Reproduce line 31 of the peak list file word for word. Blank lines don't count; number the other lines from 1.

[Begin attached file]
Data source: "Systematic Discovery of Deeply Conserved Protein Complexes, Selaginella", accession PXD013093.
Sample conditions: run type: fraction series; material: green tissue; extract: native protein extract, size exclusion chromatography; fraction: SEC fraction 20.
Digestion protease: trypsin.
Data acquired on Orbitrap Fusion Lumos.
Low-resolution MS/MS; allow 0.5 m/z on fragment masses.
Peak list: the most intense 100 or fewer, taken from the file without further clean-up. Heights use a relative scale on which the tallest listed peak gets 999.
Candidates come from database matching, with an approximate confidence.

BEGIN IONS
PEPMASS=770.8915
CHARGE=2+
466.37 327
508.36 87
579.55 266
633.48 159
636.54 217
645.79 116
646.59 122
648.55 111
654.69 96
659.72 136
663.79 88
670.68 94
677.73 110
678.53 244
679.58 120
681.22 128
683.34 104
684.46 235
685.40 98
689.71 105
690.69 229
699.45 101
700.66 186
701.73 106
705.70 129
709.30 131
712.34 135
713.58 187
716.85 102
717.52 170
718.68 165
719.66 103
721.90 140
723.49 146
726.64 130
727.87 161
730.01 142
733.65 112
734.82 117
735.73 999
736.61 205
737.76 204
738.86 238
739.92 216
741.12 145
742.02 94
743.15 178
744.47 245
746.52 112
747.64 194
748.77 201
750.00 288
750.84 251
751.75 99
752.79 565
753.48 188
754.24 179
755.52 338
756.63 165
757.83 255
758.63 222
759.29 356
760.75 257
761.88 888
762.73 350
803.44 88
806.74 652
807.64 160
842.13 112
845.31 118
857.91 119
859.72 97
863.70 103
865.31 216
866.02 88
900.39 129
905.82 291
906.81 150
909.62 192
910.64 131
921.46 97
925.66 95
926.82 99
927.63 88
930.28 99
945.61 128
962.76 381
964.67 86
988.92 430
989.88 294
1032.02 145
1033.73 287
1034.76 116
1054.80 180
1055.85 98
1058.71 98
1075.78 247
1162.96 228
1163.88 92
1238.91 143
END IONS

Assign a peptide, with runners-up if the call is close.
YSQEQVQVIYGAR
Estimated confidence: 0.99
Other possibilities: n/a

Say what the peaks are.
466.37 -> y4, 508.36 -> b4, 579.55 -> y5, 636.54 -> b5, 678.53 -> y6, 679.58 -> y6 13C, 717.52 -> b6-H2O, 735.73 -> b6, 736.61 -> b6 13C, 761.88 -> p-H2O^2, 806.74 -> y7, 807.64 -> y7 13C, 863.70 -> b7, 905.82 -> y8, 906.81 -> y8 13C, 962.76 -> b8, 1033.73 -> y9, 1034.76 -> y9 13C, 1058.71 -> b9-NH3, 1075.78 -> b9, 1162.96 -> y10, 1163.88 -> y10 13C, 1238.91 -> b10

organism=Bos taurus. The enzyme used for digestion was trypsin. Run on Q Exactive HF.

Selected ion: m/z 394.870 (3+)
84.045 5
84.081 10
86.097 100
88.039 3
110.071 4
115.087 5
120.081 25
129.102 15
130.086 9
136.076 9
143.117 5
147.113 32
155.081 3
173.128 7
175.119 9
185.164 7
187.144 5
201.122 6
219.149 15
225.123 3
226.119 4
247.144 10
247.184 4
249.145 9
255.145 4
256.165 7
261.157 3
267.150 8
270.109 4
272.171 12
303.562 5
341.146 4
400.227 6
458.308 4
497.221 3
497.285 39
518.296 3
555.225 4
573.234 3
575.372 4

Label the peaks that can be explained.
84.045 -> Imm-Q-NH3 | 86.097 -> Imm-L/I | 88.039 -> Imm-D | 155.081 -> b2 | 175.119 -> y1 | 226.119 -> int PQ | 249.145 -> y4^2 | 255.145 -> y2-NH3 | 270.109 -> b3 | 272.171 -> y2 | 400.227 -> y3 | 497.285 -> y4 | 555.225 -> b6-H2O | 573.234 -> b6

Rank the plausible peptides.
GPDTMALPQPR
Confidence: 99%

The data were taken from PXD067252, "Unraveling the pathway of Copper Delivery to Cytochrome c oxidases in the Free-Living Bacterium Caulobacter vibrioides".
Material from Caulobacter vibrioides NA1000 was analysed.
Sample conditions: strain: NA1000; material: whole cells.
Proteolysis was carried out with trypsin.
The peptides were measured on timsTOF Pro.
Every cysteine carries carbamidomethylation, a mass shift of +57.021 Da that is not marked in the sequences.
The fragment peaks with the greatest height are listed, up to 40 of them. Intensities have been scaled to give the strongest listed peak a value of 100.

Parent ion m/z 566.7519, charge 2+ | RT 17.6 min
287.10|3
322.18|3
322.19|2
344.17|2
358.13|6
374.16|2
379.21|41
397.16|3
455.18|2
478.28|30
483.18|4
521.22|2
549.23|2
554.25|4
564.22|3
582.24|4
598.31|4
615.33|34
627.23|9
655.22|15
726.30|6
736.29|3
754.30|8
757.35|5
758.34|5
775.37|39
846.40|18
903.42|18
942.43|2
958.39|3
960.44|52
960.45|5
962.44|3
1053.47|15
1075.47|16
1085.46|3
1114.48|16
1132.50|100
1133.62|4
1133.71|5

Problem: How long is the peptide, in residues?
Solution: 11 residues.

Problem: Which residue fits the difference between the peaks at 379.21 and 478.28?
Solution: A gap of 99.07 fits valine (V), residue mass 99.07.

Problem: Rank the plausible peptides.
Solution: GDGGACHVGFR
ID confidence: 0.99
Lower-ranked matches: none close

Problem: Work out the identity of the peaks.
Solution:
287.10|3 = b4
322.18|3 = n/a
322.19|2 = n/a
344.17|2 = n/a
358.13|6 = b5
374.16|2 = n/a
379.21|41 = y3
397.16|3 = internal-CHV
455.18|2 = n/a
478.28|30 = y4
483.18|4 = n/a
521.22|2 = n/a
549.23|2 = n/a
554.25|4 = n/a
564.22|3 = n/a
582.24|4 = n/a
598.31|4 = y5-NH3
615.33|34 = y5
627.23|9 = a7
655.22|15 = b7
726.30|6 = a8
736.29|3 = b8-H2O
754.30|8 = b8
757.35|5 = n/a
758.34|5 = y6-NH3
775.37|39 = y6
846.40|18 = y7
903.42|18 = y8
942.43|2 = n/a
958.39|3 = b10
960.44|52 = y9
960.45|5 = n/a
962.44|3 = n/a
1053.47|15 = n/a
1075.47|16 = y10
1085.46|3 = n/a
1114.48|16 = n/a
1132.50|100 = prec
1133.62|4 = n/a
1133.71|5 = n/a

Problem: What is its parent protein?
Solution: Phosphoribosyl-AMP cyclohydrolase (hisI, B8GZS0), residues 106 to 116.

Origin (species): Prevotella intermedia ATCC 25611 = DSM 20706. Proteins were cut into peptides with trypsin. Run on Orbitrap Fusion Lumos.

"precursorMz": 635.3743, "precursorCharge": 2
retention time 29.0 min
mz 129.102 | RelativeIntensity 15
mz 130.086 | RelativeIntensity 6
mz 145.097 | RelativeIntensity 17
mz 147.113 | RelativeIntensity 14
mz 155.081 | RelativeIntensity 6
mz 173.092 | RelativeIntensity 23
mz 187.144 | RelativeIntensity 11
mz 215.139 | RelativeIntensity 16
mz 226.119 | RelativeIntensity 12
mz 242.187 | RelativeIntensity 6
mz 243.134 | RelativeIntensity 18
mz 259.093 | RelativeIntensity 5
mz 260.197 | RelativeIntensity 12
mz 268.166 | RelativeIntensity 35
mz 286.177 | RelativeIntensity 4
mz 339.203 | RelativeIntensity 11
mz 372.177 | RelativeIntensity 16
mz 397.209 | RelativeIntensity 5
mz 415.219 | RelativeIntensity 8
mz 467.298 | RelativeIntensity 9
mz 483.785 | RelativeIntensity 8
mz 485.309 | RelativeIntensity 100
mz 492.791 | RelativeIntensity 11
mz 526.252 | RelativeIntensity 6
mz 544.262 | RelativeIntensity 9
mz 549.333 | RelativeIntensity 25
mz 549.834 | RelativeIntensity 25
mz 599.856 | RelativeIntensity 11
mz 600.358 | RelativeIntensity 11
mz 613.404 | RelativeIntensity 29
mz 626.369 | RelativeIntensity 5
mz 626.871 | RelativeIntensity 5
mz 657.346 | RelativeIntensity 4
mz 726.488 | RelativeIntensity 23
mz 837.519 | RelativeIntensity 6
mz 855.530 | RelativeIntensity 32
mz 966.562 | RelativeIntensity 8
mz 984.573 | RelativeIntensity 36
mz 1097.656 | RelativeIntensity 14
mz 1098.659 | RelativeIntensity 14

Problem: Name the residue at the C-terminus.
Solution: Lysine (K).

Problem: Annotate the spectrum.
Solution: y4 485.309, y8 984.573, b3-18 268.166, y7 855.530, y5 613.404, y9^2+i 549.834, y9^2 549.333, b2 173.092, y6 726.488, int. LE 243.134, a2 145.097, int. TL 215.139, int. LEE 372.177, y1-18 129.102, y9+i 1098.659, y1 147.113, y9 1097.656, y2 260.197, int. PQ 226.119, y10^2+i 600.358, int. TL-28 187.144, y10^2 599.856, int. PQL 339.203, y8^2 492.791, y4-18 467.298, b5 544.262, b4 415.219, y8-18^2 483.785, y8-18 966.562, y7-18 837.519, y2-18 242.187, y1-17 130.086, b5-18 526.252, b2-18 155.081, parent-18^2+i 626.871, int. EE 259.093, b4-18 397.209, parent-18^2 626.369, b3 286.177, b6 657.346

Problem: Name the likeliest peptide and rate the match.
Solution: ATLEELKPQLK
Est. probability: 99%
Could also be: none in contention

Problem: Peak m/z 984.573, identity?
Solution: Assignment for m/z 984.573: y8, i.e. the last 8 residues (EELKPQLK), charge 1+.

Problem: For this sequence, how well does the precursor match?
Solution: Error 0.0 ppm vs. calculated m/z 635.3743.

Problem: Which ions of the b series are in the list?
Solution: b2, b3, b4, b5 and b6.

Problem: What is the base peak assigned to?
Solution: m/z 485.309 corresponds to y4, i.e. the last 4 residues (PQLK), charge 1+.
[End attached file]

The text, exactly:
690.69 229